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The pun is unavoidable: Firehouse Four was once the hottest restaurant in Miami. In the late 1980s, the South Miami Avenue singles joint, located inside a restored City of Miami firehouse, sizzled with lunchtime traffic from the banks and law offices on nearby Brickell. After work, yuppies returned for a roaring happy hour of music, margaritas, and mingling. In fact, that's where Lilliam Arrate, then a Barry journalism student, met (and first boogied down with) her future husband, then-County Commissioner Alex Penelas.
"It was one of the few places that were open in downtown Miami," recalls Mrs. Penelas, speaking from the comparatively sedate setting of the couple's home. "We met there, and we would go there when we were dating. After we got married, I got pregnant and our dancing days were over. Then, sometime after I had my son, we stopped over there one day to have some lunch. Much to our surprise, it was closed down. It was a sad day for us," she muses. "It was the end of our youth."
The restaurant's demise was fueled by a volatile mix of municipal bungling and private-sector greed. In 1984 Miami officials awarded an extremely cheap lease to an investment group that named itself after the city's abandoned Ladder Company No. 4., a 1923 landmark listed on the National Register of Historic Places. The group restored the structure and opened the restaurant, but it also used the building as collateral for a $950,000 loan, an illegal maneuver inexplicably approved by city officials. When Ladder Company No. 4 defaulted on the loan, the bank foreclosed on the building, and the city was left with little choice but to pay $300,000 to get back what it already owned.
Firehouse Four has sat vacant since November 1994. Every attempt by the city to reopen the restaurant has failed, prompting more than one city official to speculate that despite its ideal location, the building is cursed.
The latest attempt failed last week.
A year ago, city officials sent out a call for potential tenants. Only three bids came back, and only two of those were qualified. Despite the tepid response -- and despite the fact that city laws require at least three qualified bids -- revenue-hungry city officials approved the selection process. A review committee proceeded to endorse the plans submitted by Kimberly Driscoll, a 24-year-old entrepreneur from Palm Beach who proposed to turn Firehouse Four into, as she put it, "the hottest place in town."
Driscoll promised casual fare on the main floor, with fine dining upstairs. There would be a roof garden, and a bakery flooding the restaurant with the aroma of warm bread. Billiards and darts in the Club Room. Plus the return of dancing and, yes, happy hour. In keeping with the firehouse theme, sandwiches were to be named with gruesome puns, included in a sample menu: California Brushfire, Miami Heat, Blazing Broken Burger Baguette, Raging Reuben, et cetera. Driscoll says the four-alarm focus was deliberately over-the-top; she and her investors hoped the restaurant would be the first in a national chain of Firehouse eateries.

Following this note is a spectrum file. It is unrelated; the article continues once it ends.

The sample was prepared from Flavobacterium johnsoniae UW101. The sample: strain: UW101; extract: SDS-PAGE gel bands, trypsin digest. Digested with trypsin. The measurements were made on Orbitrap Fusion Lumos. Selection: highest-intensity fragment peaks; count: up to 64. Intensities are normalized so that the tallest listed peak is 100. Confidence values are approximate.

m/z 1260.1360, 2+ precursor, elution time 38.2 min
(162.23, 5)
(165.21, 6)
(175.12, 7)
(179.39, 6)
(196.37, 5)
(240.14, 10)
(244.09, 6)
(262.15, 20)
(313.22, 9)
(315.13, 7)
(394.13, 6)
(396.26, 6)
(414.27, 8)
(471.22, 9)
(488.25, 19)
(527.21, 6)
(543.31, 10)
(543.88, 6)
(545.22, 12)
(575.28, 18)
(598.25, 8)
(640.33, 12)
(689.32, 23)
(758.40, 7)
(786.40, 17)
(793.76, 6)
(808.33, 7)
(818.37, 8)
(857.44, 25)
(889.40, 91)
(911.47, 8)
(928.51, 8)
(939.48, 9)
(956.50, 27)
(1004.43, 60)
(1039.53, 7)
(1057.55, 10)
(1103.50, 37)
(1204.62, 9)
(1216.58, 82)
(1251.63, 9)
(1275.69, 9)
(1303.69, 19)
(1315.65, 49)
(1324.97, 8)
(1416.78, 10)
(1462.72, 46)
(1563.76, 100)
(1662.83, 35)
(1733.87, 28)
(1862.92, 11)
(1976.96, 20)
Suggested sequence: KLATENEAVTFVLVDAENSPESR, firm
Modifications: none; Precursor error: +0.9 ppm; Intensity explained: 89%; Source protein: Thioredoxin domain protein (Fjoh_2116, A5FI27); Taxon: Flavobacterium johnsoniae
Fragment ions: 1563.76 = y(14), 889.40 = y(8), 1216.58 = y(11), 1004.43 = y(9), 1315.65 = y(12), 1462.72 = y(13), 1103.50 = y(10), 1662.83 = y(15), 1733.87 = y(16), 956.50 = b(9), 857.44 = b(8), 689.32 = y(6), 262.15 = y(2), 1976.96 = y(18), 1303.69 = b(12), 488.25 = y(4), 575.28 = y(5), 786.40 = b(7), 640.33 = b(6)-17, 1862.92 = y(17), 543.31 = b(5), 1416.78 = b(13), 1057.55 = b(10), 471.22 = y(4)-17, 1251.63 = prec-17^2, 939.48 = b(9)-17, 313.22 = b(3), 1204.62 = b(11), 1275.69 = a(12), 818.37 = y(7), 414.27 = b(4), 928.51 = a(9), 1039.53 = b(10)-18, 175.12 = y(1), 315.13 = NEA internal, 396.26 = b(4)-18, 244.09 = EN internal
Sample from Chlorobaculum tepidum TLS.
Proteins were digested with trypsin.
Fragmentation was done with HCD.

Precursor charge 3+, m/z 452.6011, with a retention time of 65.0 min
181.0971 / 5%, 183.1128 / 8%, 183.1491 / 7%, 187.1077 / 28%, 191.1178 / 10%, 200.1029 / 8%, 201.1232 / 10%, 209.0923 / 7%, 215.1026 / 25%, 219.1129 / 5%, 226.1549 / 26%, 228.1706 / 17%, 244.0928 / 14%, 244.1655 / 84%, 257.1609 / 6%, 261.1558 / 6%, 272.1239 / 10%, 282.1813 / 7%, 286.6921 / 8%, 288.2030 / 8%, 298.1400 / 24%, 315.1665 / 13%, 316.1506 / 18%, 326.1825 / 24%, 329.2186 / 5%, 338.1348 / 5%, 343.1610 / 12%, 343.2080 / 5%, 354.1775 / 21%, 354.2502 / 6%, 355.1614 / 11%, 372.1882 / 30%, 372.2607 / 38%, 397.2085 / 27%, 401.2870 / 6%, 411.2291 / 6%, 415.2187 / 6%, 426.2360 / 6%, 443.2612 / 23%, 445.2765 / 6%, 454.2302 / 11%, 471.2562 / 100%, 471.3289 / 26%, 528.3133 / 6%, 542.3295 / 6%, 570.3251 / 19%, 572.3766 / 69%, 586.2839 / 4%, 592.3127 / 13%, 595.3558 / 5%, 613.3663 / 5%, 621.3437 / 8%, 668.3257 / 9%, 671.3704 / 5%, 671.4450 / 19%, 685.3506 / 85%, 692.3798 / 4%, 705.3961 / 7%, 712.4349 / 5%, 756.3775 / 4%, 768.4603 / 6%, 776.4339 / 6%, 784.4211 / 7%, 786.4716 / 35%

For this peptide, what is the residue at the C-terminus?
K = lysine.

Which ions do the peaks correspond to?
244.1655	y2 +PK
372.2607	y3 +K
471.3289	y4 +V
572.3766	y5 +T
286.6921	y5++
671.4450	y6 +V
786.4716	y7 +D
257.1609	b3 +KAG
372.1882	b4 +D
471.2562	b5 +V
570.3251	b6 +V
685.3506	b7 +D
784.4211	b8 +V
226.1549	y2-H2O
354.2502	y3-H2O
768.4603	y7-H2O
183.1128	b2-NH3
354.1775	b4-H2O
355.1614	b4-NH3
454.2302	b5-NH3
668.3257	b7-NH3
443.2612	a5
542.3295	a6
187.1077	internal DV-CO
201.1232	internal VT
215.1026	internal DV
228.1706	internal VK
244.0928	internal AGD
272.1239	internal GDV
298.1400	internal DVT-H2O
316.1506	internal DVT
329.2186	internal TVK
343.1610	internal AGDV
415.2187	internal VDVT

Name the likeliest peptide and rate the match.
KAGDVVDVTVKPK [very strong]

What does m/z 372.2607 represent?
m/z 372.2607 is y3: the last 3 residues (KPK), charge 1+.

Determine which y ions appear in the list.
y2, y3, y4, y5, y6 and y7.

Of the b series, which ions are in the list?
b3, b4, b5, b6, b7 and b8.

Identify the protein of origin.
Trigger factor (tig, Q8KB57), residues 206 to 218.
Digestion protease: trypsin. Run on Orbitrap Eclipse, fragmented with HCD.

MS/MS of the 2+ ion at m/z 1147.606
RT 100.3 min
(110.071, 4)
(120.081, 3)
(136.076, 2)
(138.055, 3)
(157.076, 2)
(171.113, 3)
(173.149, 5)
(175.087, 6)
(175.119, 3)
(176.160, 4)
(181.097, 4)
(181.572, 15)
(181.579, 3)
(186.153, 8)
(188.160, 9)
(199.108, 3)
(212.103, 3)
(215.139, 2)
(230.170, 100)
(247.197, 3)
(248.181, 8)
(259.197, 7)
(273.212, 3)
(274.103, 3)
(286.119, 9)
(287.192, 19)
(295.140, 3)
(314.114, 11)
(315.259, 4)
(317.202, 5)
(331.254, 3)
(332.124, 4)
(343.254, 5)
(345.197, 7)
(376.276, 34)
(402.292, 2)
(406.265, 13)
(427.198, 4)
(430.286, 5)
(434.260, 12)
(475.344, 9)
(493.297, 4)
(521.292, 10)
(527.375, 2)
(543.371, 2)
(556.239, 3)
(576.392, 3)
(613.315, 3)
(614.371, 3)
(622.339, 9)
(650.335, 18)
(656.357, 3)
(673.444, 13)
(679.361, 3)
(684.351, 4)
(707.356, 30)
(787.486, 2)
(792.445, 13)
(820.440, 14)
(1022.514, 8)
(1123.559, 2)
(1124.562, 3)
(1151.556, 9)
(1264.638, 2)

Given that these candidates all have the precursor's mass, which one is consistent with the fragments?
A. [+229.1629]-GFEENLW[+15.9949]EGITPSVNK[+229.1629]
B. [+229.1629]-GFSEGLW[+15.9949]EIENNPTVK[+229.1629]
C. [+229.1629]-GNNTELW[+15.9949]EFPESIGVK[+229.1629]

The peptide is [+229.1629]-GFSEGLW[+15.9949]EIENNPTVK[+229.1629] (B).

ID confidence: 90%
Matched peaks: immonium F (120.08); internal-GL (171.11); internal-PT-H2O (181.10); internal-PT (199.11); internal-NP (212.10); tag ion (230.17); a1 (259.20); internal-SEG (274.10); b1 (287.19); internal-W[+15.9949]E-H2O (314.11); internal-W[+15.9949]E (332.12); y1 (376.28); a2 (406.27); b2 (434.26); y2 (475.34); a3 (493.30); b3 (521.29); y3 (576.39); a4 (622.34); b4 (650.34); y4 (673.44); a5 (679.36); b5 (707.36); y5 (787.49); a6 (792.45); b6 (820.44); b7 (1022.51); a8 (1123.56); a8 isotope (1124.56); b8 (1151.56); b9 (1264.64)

To qualify as a bidder on the Miami project, Driscoll needed at least seven years of experience in the restaurant business. This she accomplished by factoring in her tenure at her family's Italian restaurant in upstate New York. To allay fears that she was inexperienced, she brought aboard a roster of heavy-hitting consultants and partners, including Gary Farmer, the man behind the Strand restaurant on South Beach, who was to be general manager.
But by far the most attractive aspects of Driscoll's presentation were the comely financial concessions she included. She agreed to pay the first three years' rent up-front, a deal that guaranteed revenue for the city no matter how poorly the business performed.
As revenue was (and remains) Miami's prime objective, the offer was well-received when it came before the commission in April. Miami's cash-strapped leaders were even able to finagle more concessions on the spot, including increases in the base rent. It is those concessions, contends Commissioner Humberto Hernandez, that may have killed Driscoll's dream.
"She really priced herself out of the deal by agreeing to everything they asked of her," theorizes Hernandez, an attorney. "She's inexperienced. She's young. And when they got up and started going, 'Wham! Wham! Wham!' she was so eager to get the deal done that she may have agreed to too much."
On May 7, the day Driscoll prepared to finalize the Firehouse Four paperwork, her financial backers abandoned her. "They simply didn't come up with the money and backed out," she laments. "They left me standing at the altar."
Presumably still salivating over Driscoll's promised revenues, compassionate city commissioners allowed her 30 additional days to assemble financing. The deadline to comply was last Wednesday, and she failed to meet it. Commissioners are scheduled to decide next week whether to allow the number-two bidder, Carlos Alamilla, to negotiate for a lease or to throw out the bids and start again, a process that could take another year.
Alamilla, naturally, prefers the former option. "I think the city would do me wrong if they throw everything out," he says, noting that his partner in the project is Jose Amador Fernandez, founder and former manager of the popular Little Havana restaurant Malaga. "I think they would not do me any justice, or wouldn't do any justice to the citizens of Miami. Because if the place would be open, then the citizens would be receiving some revenue immediately. The longer they postpone the decision on who is going to run it, the longer they wait to receive revenue."